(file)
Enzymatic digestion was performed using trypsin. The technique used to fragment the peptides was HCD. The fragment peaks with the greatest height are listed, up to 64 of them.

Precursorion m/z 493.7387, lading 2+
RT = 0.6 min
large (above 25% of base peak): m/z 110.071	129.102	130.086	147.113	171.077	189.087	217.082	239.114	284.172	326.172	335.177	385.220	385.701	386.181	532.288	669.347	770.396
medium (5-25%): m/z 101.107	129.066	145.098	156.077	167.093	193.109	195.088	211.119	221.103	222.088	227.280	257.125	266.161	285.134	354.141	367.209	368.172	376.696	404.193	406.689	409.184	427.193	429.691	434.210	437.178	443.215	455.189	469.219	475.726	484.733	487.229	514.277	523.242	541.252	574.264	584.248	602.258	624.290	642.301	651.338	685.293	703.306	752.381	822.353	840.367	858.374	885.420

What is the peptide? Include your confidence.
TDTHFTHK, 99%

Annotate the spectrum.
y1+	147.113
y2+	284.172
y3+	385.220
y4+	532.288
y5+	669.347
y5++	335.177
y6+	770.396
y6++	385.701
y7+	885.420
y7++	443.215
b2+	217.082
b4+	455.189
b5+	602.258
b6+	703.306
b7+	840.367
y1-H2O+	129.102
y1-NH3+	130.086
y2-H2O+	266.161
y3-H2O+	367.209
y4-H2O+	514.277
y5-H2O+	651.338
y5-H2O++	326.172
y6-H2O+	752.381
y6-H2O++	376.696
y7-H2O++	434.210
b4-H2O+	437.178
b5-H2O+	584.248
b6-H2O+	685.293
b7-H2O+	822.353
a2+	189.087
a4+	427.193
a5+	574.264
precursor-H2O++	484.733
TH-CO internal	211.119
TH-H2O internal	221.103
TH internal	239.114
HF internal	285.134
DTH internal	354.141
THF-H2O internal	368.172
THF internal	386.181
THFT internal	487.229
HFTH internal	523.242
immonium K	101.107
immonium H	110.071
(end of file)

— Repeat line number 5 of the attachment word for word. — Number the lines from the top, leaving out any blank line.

medium (5-25%): m/z 101.107	129.066	145.098	156.077	167.093	193.109	195.088	211.119	221.103	222.088	227.280	257.125	266.161	285.134	354.141	367.209	368.172	376.696	404.193	406.689	409.184	427.193	429.691	434.210	437.178	443.215	455.189	469.219	475.726	484.733	487.229	514.277	523.242	541.252	574.264	584.248	602.258	624.290	642.301	651.338	685.293	703.306	752.381	822.353	840.367	858.374	885.420